Friday, December 29, 2017

MR wisdom

Best sentence award:
"It will not escape notice that New York buys subway construction the way all of America buys health care."
-Alex Tabarrok, Marginal Revolution, covering an excellent New York Times article on why subway construction in New York is so insanely expensive.

France -- supposedly bureaucratic, dirigiste, labor-protected France -- builds subways and high speed trains for far less than we pay. Something about the US government makes us singularly inefficient in public expenditures. Don't expect the French health care model to cost the same here either.

A prime candidate, in my view, is the US habit of federal financing plus state and local decision making. Local politicians who are spending national taxpayer money have very little incentive to reduce costs.


  1. Professor, that might be a good one, but it's a distant second place after "If you can't afford it, it's not insurance" - A. Tabarrok

  2. Megan McArdle has often made a similar point in response to those who believe they can drive down the cost of healthcare: that it would involve things like employees in the sector being paid less and that makes any such change politically difficult.

  3. I had the same impression "something American is going on" after reading your post on Goolsbee's partisanship. If he wants to serve in a new administration he has to take one for the team and go along with the party's communication strategy. Given that the two US parties are very much coalitions that tailor their policies as they go along, this is often ackward for an academic striving for some consistency: stimulus is good today, bad tomorrow; our tax cuts are good, while theirs are bad, etc.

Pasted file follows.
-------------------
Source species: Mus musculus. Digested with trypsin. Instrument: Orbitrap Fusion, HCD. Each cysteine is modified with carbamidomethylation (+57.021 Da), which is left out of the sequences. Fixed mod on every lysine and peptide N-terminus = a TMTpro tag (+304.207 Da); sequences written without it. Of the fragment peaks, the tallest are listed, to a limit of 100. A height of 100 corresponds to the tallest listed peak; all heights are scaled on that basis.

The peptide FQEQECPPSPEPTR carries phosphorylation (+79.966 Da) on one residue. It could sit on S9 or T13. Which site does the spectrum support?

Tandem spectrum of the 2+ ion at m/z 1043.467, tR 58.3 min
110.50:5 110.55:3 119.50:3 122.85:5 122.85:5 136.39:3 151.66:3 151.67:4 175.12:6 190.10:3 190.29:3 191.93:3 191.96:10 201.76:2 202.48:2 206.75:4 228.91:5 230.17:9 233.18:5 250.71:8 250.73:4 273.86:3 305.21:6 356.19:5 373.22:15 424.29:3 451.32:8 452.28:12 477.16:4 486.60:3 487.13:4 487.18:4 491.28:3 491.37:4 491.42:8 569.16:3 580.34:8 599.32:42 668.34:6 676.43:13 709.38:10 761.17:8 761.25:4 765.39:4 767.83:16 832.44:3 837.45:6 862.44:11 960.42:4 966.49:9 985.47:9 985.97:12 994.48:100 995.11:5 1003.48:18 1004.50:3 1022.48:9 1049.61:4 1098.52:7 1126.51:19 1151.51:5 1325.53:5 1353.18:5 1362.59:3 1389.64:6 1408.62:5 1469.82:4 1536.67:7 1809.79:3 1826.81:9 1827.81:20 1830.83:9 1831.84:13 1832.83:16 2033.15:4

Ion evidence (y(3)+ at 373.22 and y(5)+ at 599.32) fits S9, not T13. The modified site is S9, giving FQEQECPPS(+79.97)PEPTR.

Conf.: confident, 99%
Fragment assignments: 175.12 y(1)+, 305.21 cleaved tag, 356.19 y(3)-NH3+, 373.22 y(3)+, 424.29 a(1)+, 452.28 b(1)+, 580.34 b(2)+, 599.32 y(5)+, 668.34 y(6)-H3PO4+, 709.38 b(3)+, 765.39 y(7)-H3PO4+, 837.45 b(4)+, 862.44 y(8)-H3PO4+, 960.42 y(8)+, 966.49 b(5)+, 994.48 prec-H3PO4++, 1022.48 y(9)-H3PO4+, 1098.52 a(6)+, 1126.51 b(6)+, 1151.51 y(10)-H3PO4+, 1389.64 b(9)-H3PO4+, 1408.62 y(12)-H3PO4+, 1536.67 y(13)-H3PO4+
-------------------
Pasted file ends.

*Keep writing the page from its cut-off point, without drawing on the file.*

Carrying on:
It is my impression that the representative democracy on the European continent with competititon between many parties places a premium on consistency. Each party needs to preserve its brand somewhat in order to hang on to its base which is often on attack from many sides. As Trump has shown that even today the Republican party can be successful attracting blue collar voters, neither party has much desire to take a strong anti-union position. Every voter is always a marginal one on every issue. It does not lead to principled policies and a cunning third party can readily exploit this.
    In your public intellectuals post, you suggested that if Goolsbee prefaces his comments with "I am speaking as Democratic partisan today" all would be fine. In Europe economists tend to choose, either you are scrupulously neutral and than you can speak as "an actual economist" or you align yourself and you defend party positions but you cannot use the label anymore.

  4. "A prime candidate, in my view, is the US habit of federal financing plus state and local decision making. Local politicians who are spending national taxpayer money have very little incentive to reduce costs."

    This is intuitive, but I no longer think it is a good explanation. I have a PhD in transportation engineering.

    The local share of financing for American transit capital investments is often large. Projects are often funded by local option taxes---often voted on by referenda. Here is a site for one in LA that claims to be 3/4 funded by local option tax: Also, a city that kept its costs down could get more money from the Feds, because their projects would have higher cost benefit ratios. So there are incentives to keep costs down at the system level. Often, in fact, these come into play very tangibly: cost overruns on rail sometimes cause local bus budgets to be cut, whereupon people complain and file civil rights lawsuits.

    Moreover, our costs are higher than all other countries, but in some other countries the national government foots even more of the bill.

    There is a great book about replacing the eastern span of the bay bridge. This project had an insane cost overrun, driven by very obvious mistakes, but there was no federal funding.

    When I taught the grad course in transit at Berkeley, the students would ask me why American projects were so expensive. I told them that in the social sciences, we know lots of facts without explanations. I said the worst mistake is to ignore a fact in your decision-making simply because you don't know its cause.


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